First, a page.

The Poetry of Jay Wright

by Jay Wright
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Last Updated on May 6, 2015, by eNotes Editorial. Word Count: 432

In the early 1970’s, when many African Americans adopted such aspects of traditional African culture as wardrobe and hairstyle, Jay Wright chose to explore the complex mythologies of the West African Dogon and Bambara peoples. Early poems in The Homecoming Singer are often biographical, but later poetry, drawing upon Wright’s study of anthropological works, approaches these African cosmologies with the gravity that English-language poets previously have accorded to biblical and ancient classical sources. A full appreciation of The Double Invention of Komo depends upon the reader’s willingness to investigate these sources, but many of Wright’s shorter poems in Explications/Interpretations and other books are accessible to more casual attention. In every case, Wright views poetry as a personal means of learning about spiritual and communal realities. “My speech is a plumb line/ to the echo of the earth” he writes in “Inscrutability.”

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Raised in New Mexico and Southern California, Wright was directly influenced by African American, Hispanic, and Native American culture and his literary search for identity avoids the binary black-white focus of much African American literature. In his notes to The Double Invention of Komo, Wright asserts that “history and poetry have the same creative ground” and are tools for individual discovery that “permit a man to know himself.” As a result, Wright’s poetry is an ambitious and demanding intellectual exercise, demonstrating his belief that traditional African cosmologies and rituals effectively define the relationship of the individual to society and the natural world in ways that are unavailable through European philosophy. Well read in religion and modern science, Western and non-Western philosophy, Wright requires his readers to see each of these as equally complex and valid approaches to understanding reality. The Double Invention of Komo is a crosscultural epic that dramatizes a Bambara initiation ritual, recording Wright’s intellectual quest and introducing his readers to a syncretic view of the world.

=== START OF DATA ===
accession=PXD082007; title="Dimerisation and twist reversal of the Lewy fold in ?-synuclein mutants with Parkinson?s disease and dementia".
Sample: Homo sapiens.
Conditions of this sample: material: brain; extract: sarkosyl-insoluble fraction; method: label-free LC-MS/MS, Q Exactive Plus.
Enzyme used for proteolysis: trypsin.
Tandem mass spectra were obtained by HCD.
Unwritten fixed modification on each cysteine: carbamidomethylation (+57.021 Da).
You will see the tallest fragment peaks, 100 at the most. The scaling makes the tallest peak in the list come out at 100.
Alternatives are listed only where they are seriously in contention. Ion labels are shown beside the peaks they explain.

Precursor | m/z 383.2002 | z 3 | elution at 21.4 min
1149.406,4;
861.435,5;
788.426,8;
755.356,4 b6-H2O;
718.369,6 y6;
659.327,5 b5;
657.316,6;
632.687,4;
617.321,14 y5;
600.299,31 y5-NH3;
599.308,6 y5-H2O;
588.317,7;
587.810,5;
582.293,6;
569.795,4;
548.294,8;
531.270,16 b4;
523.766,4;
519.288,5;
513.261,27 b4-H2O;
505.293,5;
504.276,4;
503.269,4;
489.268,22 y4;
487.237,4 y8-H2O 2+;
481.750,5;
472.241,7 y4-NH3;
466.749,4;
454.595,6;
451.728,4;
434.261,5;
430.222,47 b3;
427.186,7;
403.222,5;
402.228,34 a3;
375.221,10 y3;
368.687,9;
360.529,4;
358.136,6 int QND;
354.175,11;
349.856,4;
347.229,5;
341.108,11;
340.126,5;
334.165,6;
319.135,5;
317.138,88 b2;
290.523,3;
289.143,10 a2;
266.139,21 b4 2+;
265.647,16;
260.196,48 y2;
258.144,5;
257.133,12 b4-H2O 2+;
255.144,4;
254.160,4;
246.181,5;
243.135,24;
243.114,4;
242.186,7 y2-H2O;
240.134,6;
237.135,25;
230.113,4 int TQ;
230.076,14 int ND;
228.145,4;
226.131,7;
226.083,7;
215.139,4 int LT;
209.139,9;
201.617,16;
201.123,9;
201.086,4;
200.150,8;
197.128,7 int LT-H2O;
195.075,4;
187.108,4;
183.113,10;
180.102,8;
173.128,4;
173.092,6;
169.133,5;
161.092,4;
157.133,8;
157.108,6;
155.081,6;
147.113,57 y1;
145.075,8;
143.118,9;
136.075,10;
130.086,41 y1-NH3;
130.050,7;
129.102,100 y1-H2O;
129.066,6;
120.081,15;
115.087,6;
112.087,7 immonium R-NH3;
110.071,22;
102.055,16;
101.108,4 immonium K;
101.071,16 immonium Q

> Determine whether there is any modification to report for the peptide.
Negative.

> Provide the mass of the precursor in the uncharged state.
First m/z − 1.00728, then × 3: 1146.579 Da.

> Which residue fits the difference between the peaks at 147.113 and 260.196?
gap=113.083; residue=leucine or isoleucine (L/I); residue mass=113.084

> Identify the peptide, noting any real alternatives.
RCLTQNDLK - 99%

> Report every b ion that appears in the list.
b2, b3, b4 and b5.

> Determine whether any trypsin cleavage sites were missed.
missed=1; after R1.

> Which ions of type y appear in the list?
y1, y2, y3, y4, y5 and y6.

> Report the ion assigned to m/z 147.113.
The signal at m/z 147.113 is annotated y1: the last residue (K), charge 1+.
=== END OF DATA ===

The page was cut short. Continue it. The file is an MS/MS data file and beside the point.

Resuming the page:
Wright is primarily a religious poet—in the sense that his works seek to engage the spiritual dimension of human life—and even his scintillating love poems seek “the gift of being transformed.” What there is of social commentary in his work may be found in his suggestion that actively pursuing an understanding of spirituality may be the most effective way to deal with social problems. He writes in “Journey to the Place of Ghosts,” “It is time for the snail’s pace/ of coming again into life,/ with the world swept clean,/ the crying done.” In Wright’s poetry, even the most minute achievement of personal intelligence counts more than Western notions of material progress.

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